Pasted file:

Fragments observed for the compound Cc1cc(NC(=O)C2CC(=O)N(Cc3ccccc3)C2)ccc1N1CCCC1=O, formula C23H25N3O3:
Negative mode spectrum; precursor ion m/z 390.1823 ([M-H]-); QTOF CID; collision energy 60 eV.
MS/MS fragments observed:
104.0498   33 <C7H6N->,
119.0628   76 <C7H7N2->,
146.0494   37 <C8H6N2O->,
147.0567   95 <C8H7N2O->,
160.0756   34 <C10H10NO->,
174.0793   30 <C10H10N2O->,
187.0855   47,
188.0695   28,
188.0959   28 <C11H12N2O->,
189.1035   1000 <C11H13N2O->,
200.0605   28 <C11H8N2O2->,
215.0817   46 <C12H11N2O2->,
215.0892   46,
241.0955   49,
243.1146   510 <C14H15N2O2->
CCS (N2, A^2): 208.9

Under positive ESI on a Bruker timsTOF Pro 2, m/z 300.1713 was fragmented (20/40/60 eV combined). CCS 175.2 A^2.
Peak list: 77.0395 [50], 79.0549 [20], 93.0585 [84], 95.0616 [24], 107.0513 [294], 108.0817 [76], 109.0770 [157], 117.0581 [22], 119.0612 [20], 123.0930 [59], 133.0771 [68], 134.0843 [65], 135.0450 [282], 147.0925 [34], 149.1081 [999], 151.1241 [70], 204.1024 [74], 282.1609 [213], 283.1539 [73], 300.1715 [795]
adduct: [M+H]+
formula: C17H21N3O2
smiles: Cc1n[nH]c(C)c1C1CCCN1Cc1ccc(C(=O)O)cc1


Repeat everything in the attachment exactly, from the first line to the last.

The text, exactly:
Fragments observed for the compound Cc1cc(NC(=O)C2CC(=O)N(Cc3ccccc3)C2)ccc1N1CCCC1=O, formula C23H25N3O3:
Negative mode spectrum; precursor ion m/z 390.1823 ([M-H]-); QTOF CID; collision energy 60 eV.
MS/MS fragments observed:
104.0498   33 <C7H6N->,
119.0628   76 <C7H7N2->,
146.0494   37 <C8H6N2O->,
147.0567   95 <C8H7N2O->,
160.0756   34 <C10H10NO->,
174.0793   30 <C10H10N2O->,
187.0855   47,
188.0695   28,
188.0959   28 <C11H12N2O->,
189.1035   1000 <C11H13N2O->,
200.0605   28 <C11H8N2O2->,
215.0817   46 <C12H11N2O2->,
215.0892   46,
241.0955   49,
243.1146   510 <C14H15N2O2->
CCS (N2, A^2): 208.9

Under positive ESI on a Bruker timsTOF Pro 2, m/z 300.1713 was fragmented (20/40/60 eV combined). CCS 175.2 A^2.
Peak list: 77.0395 [50], 79.0549 [20], 93.0585 [84], 95.0616 [24], 107.0513 [294], 108.0817 [76], 109.0770 [157], 117.0581 [22], 119.0612 [20], 123.0930 [59], 133.0771 [68], 134.0843 [65], 135.0450 [282], 147.0925 [34], 149.1081 [999], 151.1241 [70], 204.1024 [74], 282.1609 [213], 283.1539 [73], 300.1715 [795]
adduct: [M+H]+
formula: C17H21N3O2
smiles: Cc1n[nH]c(C)c1C1CCCN1Cc1ccc(C(=O)O)cc1